Yamaha XS650 Cosmic May Look Plain, But It’s Teeming With Intricate Details

Yamaha XS650 Cosmic 9 photos
Photo: MacVittie Motorcycles via Pipeburn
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Although Matt MacVittie hasn’t quite broken into the big league of motorcycle customization just yet, his ambitious projects are very promising, indeed. He still operates out of his backyard shed in North Carolina, building spectacular one-offs as MacVittie Motorcycles and never failing to impress. With a professional background in engineering, Matt knows how to create a fantastic machine from both a cosmetic and mechanical standpoint.
He has a total of eight fully-fledged builds under his belt at the moment, and the one we’re about to look at is the latest among them. Dubbed Cosmic, the specimen is based on a Yamaha XS650 from the model-year 1974, one of the custom bike world’s long-time darlings. The XS platform has served countless builders on projects from various different genres, as it has a ton of potential in the right hands.

Our protagonist is no stranger to Japanese machines, mind you, having pieced several custom Hondas together in the past. Cafe racer styling is Matt’s main specialty, and the Cosmic provides an astonishing demonstration of his skillset and creative thought process. Getting to this stage was far from smooth sailing, though, because the XS650 first needed some serious TLC in order to regain its former glory.

As a matter of fact, it didn’t even come as an assembled bike, but rather as a collection of parts stored in multiple boxes. What’s more, the subframe was damaged beyond repair and had to be replaced with a bespoke loop-style item. Oh, and the structural work at the rear went a lot further, as MacVittie’s to-do list included a full monoshock conversion to really spice things up.

First, a new tubular swingarm was fabricated from scratch, and suspension duties have been assigned to a premium Hyperpro shock absorber. Although the original forks from Yamaha are still in play, some very interesting mods took place at the front end, as well. The suspension items themselves were fitted with external springs and upper sleeves for a much beefier appearance.

Yamaha XS650 Cosmic
Photo: MacVittie Motorcycles via Pipeburn
In addition, the front wheel makes use of a 1972 Suzuki GT750 drum brake, linked to an Excel rim by way of stainless-steel spokes just like the rear unit. The repurposed braking system is operated through a hydraulic master cylinder, and so is the motorcycle’s clutch. On the other hand, its lighting is a mixed bag employing aftermarket LEDs and a Harley-Davidson's headlamp.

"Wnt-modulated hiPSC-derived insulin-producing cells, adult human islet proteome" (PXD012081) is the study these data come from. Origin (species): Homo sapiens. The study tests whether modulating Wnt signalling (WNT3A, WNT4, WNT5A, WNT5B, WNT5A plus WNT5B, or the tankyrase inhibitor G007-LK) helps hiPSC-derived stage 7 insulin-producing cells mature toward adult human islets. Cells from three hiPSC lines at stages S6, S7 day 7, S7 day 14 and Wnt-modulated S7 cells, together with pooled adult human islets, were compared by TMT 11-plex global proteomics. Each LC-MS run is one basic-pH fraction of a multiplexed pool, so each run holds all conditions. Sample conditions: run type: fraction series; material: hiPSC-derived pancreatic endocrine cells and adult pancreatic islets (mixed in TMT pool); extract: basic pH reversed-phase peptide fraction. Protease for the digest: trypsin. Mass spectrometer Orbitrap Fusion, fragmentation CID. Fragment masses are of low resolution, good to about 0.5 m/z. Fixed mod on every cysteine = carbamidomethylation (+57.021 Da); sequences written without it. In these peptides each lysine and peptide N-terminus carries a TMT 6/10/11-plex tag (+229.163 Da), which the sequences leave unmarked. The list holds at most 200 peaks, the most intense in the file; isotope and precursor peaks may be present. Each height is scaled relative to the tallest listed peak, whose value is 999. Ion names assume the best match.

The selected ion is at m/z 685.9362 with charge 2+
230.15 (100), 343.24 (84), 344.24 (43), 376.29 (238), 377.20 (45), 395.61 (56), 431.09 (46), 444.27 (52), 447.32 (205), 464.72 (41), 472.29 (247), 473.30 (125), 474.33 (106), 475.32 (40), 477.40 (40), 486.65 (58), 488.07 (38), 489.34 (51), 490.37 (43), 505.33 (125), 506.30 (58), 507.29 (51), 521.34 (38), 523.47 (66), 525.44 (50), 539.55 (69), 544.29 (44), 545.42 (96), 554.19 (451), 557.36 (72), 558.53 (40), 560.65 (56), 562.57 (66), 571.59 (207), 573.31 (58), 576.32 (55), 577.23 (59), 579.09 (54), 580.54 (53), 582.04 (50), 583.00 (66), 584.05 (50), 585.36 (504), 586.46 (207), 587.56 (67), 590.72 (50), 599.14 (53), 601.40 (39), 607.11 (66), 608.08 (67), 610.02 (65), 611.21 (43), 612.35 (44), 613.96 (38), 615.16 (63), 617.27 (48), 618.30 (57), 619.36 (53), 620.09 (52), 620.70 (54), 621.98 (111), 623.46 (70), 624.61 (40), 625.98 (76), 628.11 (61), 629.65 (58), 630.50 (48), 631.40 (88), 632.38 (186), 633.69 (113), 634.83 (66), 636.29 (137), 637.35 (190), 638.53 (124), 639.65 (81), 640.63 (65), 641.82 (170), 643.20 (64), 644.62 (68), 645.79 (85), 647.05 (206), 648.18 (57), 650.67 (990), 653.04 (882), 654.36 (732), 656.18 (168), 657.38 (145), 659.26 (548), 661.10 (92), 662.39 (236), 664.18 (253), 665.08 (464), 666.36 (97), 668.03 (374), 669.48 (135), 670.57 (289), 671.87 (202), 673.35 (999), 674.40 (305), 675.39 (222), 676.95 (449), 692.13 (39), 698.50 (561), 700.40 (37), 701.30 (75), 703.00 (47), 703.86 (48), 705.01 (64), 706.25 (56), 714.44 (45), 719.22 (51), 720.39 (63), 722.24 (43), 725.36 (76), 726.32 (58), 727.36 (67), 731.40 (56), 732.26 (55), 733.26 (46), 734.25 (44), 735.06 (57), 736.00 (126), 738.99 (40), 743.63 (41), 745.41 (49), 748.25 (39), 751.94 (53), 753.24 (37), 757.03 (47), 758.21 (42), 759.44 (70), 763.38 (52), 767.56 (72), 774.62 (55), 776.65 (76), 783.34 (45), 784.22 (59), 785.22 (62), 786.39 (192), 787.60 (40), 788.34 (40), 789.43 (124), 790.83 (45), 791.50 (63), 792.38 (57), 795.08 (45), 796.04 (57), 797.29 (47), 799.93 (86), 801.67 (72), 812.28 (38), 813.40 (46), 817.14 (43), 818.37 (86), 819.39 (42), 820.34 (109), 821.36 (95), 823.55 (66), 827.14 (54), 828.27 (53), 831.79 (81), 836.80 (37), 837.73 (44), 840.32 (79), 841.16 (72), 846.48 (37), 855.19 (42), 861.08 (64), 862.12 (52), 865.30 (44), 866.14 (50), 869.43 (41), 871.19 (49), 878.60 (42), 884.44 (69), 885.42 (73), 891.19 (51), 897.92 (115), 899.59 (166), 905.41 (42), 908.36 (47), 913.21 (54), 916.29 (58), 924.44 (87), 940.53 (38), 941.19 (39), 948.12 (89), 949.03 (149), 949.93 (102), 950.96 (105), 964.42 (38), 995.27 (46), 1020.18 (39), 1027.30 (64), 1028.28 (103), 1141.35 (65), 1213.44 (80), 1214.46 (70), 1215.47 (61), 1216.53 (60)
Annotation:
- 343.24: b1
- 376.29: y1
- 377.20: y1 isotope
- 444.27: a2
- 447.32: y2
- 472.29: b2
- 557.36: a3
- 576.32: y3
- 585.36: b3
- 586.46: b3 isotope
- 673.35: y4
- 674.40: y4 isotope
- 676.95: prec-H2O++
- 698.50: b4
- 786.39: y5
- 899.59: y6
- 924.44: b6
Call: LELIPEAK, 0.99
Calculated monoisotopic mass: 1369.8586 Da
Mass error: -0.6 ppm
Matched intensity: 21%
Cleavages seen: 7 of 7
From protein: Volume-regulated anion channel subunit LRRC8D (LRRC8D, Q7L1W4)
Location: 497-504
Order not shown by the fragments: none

The taillights do double duty as turn signals while keeping the rear end as clean as possible. Moving on to the bodywork, we see an XS750’s bigger fuel tank taking pride of place center-stage, and the front fender is a bespoke item placed on thin brackets. At six o’clock, the only bit of metalwork comes in the form of a small cafe-style tail section, as there is no rear mudguard to speak of.

One may also find an elegant leather seat with diamond pattern stitching in that same area, working in unison with the tank and tail to form a stunning silhouette. As you can probably tell, Matt went to town when it came to the Cosmic’s cockpit area, too. Clip-on handlebars bring about a caffeinated ergonomic package, wearing plain switches, bar-end mirrors, and leather grips. Instrumentation comes in the form of a single aftermarket dial.

Yamaha XS650 Cosmic
Photo: MacVittie Motorcycles via Pipeburn
To keep things street-legal without cluttering the bike’s rear section, MacVittie installed a swingarm-mounted license plate holder on the right-hand side. In addition, he wrapped the rims in Bridgestone Battlax BT46 rubber for plentiful grip. Oh, and of course, the overhaul wouldn’t be complete without some notable changes in the powertrain department. The parallel-twin engine was first treated to an extensive refurbishment inside out.

It received a modern electronic ignition module in the process, along with countless upgrades to the charging system. The carburetors are now capped off with K&N air filters, accompanied by a handmade exhaust system on the other end of the combustion cycle. Fashioned out of stainless-steel, the piping terminates in dual reverse megaphone mufflers close to the rear drum brake.

Various bits and pieces were polished to a mirror finish, while others gained a layer of chrome plating for an even shinier look. With the project quickly nearing the finish line, Matt’s closing act had to do with the paint job. The upper bodywork was cloaked in a glossy off-white hue, topped with black pinstripes and Yamaha logos on the gas tank. Elsewhere, the Cosmic is all about chrome and bare metal.

Its frame and swingarm were painted black, directing one’s attention to what truly matters. MacVittie was happy to call it a day once the livery was done, so he sat back and admired the fruit of his labor. We’re particularly fond of the monoshock conversion, but there are so many other great things about this custom gem! Honestly, we could spend hours admiring Matt’s top-notch handiwork.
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About the author: Silvian Secara
Silvian Secara profile photo

A bit of an artist himself, Silvian sees two- and four-wheeled machines as a form of art, especially restomods and custom rides. Oh, and if you come across a cafe racer article on our website, it’s most likely his doing.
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